Marinated Sardines, Babies or No Babies - Turntable Kitchen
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Marinated Sardines, Babies or No Babies

I’m going to be totally upfront with you: I don’t have a baby (surprise!). But a few of my friends have started having babies and, boy, is life different when you start to realize that people your age are having babies. I remember the first time I drove a car (my mom’s awesome hand-me-down Nissan Altima), I sat in the driver’s seat and craned my head out the window to look in the side mirror. I almost said out loud, “I’m. Driving. I’m driving a car! It’s me! In the driver’s seat! I can totally drive away from my parents’ house right now.” It was this completely surreal sensation of feeling really young but knowing I was doing something that older people do. I felt like I had snuck it past someone. Like someone was about to say, “Excuse me young lady, what do you think you’re doing?”

When I got engaged, I remember getting distracted in work meetings and just staring at my hand thinking, “I have a fiance. We are getting married. My last name will no longer be Fleisher.” Again, feeling super young, knowing I was doing something only older people do. I hope that I’m not the only one that feels this way (cause we’re being honest here and all) but man, having a baby changes everything. I see fellow bloggers drop off the face of the Earth. I see people move to the suburbs after spending years living in the city. I see people wear clothes because they have an elastic waistband, and not because they are stylish. And I see people ‘call it a night’ at 8 pm.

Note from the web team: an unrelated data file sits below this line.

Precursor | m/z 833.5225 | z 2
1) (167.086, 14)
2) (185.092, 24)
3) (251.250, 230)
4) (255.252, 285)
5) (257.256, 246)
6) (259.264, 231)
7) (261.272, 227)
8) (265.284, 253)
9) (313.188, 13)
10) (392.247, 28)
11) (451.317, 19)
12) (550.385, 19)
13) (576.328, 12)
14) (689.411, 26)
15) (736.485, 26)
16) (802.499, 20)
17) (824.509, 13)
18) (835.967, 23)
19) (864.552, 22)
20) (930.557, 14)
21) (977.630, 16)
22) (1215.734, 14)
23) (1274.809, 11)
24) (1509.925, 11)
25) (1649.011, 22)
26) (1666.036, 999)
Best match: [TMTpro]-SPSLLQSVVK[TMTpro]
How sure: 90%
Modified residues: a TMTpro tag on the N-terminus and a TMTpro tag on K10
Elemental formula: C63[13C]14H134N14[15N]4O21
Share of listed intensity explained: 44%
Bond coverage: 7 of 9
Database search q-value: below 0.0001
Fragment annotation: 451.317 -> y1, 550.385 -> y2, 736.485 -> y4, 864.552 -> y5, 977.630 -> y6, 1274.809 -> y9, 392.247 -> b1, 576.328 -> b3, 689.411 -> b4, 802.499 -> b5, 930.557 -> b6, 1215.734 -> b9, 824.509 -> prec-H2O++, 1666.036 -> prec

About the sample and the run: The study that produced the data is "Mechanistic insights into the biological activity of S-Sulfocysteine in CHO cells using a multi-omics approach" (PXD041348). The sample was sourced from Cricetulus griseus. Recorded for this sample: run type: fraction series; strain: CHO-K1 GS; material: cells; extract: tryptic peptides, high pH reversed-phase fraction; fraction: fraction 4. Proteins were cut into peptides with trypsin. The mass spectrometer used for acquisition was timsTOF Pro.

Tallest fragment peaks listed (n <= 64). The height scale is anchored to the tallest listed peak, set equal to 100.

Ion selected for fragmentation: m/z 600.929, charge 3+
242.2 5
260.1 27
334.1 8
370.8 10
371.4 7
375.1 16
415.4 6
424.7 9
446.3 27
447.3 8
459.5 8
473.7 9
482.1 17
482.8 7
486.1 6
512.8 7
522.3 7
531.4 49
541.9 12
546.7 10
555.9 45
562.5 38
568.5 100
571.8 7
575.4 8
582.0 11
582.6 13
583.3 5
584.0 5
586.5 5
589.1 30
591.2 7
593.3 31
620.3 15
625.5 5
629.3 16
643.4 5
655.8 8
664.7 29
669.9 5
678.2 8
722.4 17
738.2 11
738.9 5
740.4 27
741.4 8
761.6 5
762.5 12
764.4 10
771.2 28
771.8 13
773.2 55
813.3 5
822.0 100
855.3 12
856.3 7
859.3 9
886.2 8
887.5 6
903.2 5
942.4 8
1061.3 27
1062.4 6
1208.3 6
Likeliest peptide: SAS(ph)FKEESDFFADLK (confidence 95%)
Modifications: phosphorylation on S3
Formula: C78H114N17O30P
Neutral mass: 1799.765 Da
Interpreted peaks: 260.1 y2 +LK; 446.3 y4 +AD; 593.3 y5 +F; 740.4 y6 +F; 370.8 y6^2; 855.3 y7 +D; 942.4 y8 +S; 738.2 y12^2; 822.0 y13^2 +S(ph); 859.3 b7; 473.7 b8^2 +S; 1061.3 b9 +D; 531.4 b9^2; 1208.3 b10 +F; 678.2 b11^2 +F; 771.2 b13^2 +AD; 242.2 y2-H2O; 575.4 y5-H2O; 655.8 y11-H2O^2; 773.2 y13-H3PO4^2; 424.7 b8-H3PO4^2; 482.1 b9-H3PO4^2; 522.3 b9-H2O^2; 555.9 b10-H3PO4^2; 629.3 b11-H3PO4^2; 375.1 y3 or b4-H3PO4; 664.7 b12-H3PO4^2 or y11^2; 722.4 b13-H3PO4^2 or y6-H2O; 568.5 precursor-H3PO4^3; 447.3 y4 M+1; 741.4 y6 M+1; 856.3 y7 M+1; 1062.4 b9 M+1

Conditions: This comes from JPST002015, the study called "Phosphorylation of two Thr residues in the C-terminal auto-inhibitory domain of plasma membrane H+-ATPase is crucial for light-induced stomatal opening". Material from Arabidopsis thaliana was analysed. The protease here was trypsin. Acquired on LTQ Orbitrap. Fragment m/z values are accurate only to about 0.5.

Sometimes I wonder if having a baby feels a lot like I felt when I was 16 and in the driver’s seat of my first car: if you look in the mirror to see if you’ll recognize yourself and where you’re sitting. I’ve been mentally preparing myself for life with more and more babies and reading blogs like A Cup of Jo to remind myself that you can have a baby and still be totally cool. And you can have a baby and have friends without babies. And you can not have a baby and be friends with people with babies. But I totally have this fear that babies are going to make us all take sides: the baby people on one side and the non-baby people on the other side.

The other week, I decided to try a new recipe that scared me a little: marinated sardines. To be honest, 1 tablespoon of vinegar didn’t sound like enough to actually marinate these sardines, so I added a little extra, but when we sat down to eat them, we were both perplexed. For some reason expecting the sardines to taste cooked, Matt and I both looked at each other, confused when we took our first bites: the marinated sardines were tender, almost sushi-like, with a light mint flavor and none of the saltiness that you taste when you eat them grilled. We were both slightly hesitant about eating them: are they ‘cooked’? Will we get sick? Thing is, we ate every last one of them, plain, on bread and crackers and they were absolutely delicious. Light, yet filling.

Guess all I’m saying is: baby or no baby, sardines or no sardines: it’ll be ok.

Marinated Sardines
adapted from My Nepenthe
*serves four

4 fresh sardines (have the fishmonger clean and fillet them for you)
1 garlic clove, sliced thinly
4 thin slices of lemon
leaves from 1 sprig of thyme
2 tablespoons of roughly chopped mint
1/4 cup of olive oil
3 tablespoons of red wine vinegar
freshly ground pepper

1. Place the sardines in a shallow glass dish. Sprinkle them with thyme leaves, mint, and garlic. Top with lemon slices. Drizzle with oil and vinegar and season with pepper.
2. Cover the dish with a piece plastic wrap and place it in the refrigerator for a minimum of 2 hours, turning the sardines occasionally to make sure they marinate evenly. The sardines will keep for up to one day, covered tightly and stored in the refrigerator.
3. Serve them alongside bread and/or crackers. They’re completely edible (including the skin).

Musical Pairings: Mikal Cronin – Mikal Cronin + Marinated Sardines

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